In a tragic accident, four workers were killed at a Big Bend Power Station in Apollo Beach, Florida, on June 29, according to the Tampa Bay Times. The employees suffered severe burns when molten material surged out of a tank. In the previous month, workers were rushed to the hospital when a toxic chemical was released at the same plant. After these incidents, some are wondering why are these accidents happening if safety regulations are in place?
Over the years, there have been safety measures passed to prevent accidents from occurring at power plants. Power plants are mostly safe compared to other industrial operations, according to the Tampa Bay Times. However, if an employer does not work to establish a safe workplace, accidents will occur.
Here are a few cases of power plant accidents in Florida and how the plant failed to follow safety measures.
TECO Power Plant Accident
The June 29 accident at the Tampa Electric Company (TECO) owned Big Bend power plant was just supposed to be routine maintenance, but turned into an unfortunate accident for the workers. Six employees were trying to unplug a tank filled with glasslike waste product, when the molten substance poured out of the tank and injured the workers.
Even though the investigation into what caused the accident is still ongoing, the Occupational Safety and Health Administration (OSHA) suspects that it may be due to employers not providing a safe working environment for employees.
In 1970, The Occupational Safety and Health Act was passed to help prevent workers from being killed or injured at work. The law requires employers to provide their workers with working conditions that are free of known hazards. Employers must try to remove and prevent dangers by making achievable changes in the workplace.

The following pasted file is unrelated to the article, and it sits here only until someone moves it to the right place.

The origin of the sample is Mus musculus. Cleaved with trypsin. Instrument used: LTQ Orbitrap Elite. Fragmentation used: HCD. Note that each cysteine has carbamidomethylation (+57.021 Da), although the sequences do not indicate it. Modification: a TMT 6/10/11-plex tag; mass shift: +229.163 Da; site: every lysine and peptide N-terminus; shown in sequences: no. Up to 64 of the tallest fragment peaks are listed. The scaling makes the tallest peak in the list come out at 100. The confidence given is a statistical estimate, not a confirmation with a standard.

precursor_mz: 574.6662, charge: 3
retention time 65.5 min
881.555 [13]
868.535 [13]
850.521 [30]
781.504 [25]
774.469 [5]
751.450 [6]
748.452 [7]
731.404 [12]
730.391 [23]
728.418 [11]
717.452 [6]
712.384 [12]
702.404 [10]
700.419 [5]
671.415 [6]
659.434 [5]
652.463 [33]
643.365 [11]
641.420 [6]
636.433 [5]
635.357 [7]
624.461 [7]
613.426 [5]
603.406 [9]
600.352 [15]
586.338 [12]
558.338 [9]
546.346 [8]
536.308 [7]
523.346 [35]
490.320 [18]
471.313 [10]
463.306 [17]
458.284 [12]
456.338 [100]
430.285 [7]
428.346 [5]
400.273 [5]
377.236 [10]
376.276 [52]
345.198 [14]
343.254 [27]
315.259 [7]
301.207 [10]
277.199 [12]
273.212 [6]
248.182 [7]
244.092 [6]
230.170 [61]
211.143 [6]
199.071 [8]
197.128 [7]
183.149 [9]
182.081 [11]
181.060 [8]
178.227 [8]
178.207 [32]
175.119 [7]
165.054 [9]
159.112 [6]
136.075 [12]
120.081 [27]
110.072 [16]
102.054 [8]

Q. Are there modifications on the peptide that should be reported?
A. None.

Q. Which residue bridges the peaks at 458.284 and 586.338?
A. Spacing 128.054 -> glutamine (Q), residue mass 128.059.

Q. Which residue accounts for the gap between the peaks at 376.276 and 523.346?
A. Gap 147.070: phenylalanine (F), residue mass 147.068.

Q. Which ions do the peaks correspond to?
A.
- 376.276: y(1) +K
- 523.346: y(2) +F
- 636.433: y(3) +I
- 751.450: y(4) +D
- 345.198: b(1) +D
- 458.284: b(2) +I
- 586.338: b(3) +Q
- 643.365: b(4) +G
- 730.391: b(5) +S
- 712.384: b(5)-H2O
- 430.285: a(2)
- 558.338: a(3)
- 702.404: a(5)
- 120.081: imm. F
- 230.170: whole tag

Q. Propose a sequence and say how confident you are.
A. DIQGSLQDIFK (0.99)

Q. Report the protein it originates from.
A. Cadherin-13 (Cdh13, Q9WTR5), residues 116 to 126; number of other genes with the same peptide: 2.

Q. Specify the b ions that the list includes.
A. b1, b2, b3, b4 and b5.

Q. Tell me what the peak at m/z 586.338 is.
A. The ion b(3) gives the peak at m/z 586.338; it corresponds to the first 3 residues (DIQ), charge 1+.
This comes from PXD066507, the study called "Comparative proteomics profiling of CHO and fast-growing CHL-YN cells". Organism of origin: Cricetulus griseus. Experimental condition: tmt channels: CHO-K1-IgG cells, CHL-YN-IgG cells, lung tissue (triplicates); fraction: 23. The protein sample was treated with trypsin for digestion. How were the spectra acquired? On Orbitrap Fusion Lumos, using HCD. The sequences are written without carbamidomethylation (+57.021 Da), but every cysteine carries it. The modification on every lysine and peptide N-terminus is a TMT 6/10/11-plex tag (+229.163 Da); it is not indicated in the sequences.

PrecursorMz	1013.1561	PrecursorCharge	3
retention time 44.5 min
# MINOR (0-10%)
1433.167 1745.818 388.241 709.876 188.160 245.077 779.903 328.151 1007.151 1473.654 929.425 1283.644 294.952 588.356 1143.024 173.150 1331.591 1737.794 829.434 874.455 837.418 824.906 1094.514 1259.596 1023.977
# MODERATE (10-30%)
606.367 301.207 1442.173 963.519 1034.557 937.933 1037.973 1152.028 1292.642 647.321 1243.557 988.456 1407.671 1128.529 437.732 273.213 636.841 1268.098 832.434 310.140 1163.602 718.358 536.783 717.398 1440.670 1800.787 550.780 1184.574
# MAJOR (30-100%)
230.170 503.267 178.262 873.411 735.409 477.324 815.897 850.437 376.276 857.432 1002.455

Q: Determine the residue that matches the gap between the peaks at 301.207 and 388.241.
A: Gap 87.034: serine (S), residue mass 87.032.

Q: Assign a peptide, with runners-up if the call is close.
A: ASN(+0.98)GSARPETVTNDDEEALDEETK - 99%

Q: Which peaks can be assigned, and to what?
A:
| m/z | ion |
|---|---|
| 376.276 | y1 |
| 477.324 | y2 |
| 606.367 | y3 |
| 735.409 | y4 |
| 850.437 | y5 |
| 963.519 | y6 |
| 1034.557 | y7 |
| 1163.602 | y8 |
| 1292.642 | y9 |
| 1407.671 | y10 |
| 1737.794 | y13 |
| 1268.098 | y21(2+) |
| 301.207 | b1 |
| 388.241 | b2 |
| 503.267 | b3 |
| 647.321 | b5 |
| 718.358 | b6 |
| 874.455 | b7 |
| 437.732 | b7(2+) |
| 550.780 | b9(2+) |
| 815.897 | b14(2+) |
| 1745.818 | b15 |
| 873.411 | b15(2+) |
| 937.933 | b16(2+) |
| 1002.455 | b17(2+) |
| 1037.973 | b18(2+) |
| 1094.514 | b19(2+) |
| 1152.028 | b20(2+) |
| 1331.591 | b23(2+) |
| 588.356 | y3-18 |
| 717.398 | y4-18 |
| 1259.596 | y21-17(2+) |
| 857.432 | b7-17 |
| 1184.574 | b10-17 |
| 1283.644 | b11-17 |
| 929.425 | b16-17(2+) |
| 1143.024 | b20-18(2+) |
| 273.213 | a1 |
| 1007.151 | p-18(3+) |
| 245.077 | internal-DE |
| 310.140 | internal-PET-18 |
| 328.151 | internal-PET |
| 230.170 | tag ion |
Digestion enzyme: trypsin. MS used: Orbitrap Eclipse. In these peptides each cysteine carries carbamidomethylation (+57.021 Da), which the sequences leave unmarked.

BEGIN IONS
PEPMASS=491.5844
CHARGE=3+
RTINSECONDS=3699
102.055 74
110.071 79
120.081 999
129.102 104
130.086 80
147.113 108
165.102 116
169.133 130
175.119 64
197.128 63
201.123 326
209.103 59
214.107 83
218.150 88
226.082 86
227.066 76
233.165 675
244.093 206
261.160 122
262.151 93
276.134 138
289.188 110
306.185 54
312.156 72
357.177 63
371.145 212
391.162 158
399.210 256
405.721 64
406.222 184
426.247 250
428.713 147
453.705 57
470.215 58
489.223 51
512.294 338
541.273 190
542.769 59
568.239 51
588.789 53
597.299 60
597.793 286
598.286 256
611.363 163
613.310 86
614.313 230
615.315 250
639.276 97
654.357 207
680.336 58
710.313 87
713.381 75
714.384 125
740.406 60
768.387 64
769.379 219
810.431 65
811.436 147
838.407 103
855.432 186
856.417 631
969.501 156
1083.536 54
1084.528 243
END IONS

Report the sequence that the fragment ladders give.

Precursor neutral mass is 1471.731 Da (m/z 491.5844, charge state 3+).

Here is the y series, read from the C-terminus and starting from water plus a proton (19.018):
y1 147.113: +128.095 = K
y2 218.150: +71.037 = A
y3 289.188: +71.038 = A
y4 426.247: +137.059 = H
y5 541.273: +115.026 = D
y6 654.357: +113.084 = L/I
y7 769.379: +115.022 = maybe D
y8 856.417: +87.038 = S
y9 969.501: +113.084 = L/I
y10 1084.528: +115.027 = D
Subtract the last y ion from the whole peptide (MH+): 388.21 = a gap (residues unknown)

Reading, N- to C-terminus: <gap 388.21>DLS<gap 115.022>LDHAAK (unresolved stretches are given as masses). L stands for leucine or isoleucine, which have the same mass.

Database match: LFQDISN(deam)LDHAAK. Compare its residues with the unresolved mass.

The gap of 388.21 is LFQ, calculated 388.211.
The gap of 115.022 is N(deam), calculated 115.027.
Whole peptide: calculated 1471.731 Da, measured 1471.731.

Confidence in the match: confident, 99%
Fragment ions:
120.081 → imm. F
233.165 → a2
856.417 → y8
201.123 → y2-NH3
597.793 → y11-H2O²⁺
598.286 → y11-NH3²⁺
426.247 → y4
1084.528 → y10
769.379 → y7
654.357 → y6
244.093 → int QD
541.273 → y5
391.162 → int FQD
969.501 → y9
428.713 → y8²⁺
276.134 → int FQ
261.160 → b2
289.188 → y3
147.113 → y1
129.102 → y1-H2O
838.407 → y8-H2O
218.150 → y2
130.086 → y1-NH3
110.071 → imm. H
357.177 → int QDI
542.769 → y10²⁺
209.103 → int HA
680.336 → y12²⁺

After the accident at the plant, OSHA inspectors went over a long list of safety and health standards to see whether TECO may have violated standards that could have led to the incident, according to WFLA News.
“It’s the employer’s responsibility to provide a safe and healthful workplace,” Michael D’Aquino, OSHA’s spokesperson, told WFLA News.
Lakeland Electric Explosion
On Apr. 27, a tube feeding a power unit boiler at the C.D. McIntosh Power Plant in Lakeland ruptured and caused boiling water to turn into steam, which tore through the power unit’s housing and shot debris outward, according to the Ledger. Fortunately, no one was injured from the rupture, but an investigation in the aftermath showed that there was negligence on the part of the plant’s management.
Approximately two years before the explosion, Lakeland Electric workers had requested repairs to the Unit 2 boiler that exploded, but management didn’t do anything about it, according to the Ledger. A company that specializes in power plant boiler building and power plant design recommended that the piping be periodically inspected for internal corrosion and wall thinning, however, Lakeland Electric had no regular testing program in place.
OSHA’s regulations state that employers must develop procedures to ensure that tests and inspections are conducted properly and that consistency is maintained when dealing with hazardous materials. Employers and maintenance personnel can also observe employees working to learn where potential trouble spots are and give them early attention before they develop into cases of accidents and injury.